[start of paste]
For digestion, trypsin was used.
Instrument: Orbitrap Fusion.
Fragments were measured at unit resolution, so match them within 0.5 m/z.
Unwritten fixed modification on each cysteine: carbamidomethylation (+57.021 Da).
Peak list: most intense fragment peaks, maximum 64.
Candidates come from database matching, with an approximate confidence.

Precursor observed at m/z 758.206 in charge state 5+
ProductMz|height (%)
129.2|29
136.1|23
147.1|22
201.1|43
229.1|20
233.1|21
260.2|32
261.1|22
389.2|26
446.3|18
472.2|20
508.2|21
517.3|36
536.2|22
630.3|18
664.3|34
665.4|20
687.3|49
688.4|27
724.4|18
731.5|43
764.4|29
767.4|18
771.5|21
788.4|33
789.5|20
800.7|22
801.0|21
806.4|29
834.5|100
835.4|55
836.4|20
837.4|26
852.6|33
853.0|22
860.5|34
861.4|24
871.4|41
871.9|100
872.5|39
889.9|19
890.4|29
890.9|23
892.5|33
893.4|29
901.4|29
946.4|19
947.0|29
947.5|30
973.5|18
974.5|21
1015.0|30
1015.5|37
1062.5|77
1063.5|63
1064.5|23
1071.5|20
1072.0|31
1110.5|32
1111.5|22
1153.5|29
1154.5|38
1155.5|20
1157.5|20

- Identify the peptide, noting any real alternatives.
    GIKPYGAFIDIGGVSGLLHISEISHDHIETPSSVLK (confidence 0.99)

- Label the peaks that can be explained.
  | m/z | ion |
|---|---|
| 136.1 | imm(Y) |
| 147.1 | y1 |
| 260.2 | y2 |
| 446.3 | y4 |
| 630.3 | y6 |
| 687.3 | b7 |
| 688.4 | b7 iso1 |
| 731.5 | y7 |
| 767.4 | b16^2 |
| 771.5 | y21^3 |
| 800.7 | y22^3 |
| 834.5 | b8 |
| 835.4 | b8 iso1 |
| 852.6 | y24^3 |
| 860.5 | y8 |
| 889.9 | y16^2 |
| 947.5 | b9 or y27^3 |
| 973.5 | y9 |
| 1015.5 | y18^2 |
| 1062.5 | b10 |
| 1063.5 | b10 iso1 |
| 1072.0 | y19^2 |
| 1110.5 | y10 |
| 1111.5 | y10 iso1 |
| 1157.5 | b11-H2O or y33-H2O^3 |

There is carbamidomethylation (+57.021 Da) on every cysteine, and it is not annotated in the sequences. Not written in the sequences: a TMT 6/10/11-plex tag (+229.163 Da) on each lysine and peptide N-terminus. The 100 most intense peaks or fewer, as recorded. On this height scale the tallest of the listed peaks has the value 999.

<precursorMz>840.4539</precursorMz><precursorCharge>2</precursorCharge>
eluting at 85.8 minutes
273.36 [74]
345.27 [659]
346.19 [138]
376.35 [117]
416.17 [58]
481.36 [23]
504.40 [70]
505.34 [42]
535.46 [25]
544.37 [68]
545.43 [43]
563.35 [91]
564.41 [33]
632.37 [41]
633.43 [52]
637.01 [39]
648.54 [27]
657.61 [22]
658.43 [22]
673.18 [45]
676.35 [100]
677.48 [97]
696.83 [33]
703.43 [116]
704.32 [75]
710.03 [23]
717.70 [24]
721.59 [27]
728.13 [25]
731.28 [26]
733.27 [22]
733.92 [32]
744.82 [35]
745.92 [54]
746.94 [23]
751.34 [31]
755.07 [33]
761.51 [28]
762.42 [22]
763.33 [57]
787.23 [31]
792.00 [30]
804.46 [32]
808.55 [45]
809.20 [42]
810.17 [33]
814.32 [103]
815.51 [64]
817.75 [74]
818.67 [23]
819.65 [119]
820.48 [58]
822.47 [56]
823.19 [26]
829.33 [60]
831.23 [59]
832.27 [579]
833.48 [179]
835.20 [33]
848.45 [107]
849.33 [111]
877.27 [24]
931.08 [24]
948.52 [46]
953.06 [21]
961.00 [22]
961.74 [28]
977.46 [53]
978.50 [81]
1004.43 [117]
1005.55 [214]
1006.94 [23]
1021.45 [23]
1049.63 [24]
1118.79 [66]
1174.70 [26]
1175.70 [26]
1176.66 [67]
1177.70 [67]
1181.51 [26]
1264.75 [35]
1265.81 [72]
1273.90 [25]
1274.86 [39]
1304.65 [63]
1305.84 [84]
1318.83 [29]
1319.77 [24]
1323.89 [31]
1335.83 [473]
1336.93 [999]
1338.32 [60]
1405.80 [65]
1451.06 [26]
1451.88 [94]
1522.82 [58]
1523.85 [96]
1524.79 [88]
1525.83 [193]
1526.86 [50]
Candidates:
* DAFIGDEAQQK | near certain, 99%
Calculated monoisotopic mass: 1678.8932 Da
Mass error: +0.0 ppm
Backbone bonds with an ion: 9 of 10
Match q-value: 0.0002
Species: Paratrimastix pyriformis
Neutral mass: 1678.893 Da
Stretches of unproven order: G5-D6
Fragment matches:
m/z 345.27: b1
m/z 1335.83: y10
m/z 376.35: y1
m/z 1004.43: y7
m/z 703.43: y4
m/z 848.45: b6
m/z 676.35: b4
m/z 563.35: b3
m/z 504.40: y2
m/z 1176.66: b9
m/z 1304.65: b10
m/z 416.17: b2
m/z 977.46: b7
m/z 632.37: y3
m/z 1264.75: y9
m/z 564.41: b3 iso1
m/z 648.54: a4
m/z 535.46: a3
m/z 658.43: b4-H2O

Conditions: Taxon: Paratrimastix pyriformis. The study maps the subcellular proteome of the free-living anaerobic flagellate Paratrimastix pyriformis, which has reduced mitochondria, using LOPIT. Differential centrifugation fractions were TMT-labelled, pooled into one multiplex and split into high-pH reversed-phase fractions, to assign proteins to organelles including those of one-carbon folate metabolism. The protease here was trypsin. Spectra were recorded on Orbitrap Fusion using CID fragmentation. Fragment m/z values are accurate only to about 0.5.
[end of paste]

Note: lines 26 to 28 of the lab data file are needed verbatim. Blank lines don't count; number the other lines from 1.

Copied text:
687.3|49
688.4|27
724.4|18